Elizabeth Phillips Hughes was born in King
Street, Carmarthen in 1850 before moving to Spilman Street with her parents
Anne and John. Elizabeth’s mother was a Jewish refugee who arrived in
Haverfordwest, Pembrokeshire in the late 18th Century. Her father
was a doctor.
Elizabeth was educated at Hope House, Taunton,
Somerset before going on to Cheltenham Ladies College where she also taught. In
1881, aged 30, she attended Newnham College Cambridge where she became the
first woman to achieve a First Class Honours degree at a time when women were
not permitted to receive the award, regardless of their abilities.
By 1885, Elizabeth was principal of Cambridge
Training College for Women and campaigned tirelessly for the right to education
for all. She was so passionate about the issue that she made her lecture rooms
available for working people on Sundays.
In retirement she travelled extensively and
while in Japan, influenced the education system to include physical education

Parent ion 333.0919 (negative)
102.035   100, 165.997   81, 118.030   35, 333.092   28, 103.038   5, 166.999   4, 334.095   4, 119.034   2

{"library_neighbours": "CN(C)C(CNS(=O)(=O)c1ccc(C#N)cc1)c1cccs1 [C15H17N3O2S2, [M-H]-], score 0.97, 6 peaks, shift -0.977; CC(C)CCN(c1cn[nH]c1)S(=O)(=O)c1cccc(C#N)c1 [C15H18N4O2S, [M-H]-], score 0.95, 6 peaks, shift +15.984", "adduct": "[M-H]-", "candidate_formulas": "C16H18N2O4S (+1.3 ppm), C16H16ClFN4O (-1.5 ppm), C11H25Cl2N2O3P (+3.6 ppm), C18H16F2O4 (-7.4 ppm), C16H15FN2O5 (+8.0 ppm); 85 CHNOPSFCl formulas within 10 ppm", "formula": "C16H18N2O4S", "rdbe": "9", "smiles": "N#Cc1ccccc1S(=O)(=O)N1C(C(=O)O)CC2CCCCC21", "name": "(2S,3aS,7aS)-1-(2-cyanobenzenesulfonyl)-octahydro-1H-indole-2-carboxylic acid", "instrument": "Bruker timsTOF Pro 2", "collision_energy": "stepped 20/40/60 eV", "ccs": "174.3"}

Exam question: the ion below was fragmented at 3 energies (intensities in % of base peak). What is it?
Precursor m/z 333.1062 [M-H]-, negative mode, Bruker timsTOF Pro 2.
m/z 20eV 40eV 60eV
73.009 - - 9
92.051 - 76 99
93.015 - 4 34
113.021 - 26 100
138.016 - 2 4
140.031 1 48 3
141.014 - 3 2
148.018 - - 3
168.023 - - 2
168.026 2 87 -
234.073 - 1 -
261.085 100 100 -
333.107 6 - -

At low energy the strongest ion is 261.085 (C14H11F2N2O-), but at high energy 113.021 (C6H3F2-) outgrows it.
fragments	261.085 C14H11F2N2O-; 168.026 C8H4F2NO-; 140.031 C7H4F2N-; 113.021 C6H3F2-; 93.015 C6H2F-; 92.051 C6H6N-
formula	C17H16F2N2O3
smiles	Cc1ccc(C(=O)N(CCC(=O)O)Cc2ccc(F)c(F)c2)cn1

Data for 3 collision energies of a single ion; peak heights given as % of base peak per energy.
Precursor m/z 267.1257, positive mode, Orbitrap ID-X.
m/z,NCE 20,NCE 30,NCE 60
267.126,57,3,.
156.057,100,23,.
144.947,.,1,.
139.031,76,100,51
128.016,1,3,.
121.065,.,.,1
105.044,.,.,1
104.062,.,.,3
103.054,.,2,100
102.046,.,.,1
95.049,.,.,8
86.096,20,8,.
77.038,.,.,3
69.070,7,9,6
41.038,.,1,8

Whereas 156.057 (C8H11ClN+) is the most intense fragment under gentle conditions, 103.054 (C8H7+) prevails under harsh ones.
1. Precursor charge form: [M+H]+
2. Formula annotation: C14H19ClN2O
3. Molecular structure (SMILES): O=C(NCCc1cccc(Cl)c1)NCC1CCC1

for girls, and worked as a visiting Professor of English in Tokyo. Furthermore,
Elizabeth investigated prison reform procedures in America with the aim of
improving the British system.
Upon her return, Elizabeth became the only
woman on the committee that drew up the charter for the University of Wales
and, during the First World War (while in her 60s), ran a Red Cross Hospital.
In 1917, she was also awarded the MBE.
Elizabeth Phillips Hughes died in 1925. Her
published works included The Education of
Welsh Women (1887) and The Education
of a Nation (1919). Her legacy is commemorated at Cambridge where Hughes
Hall is the only college named after a woman at the university.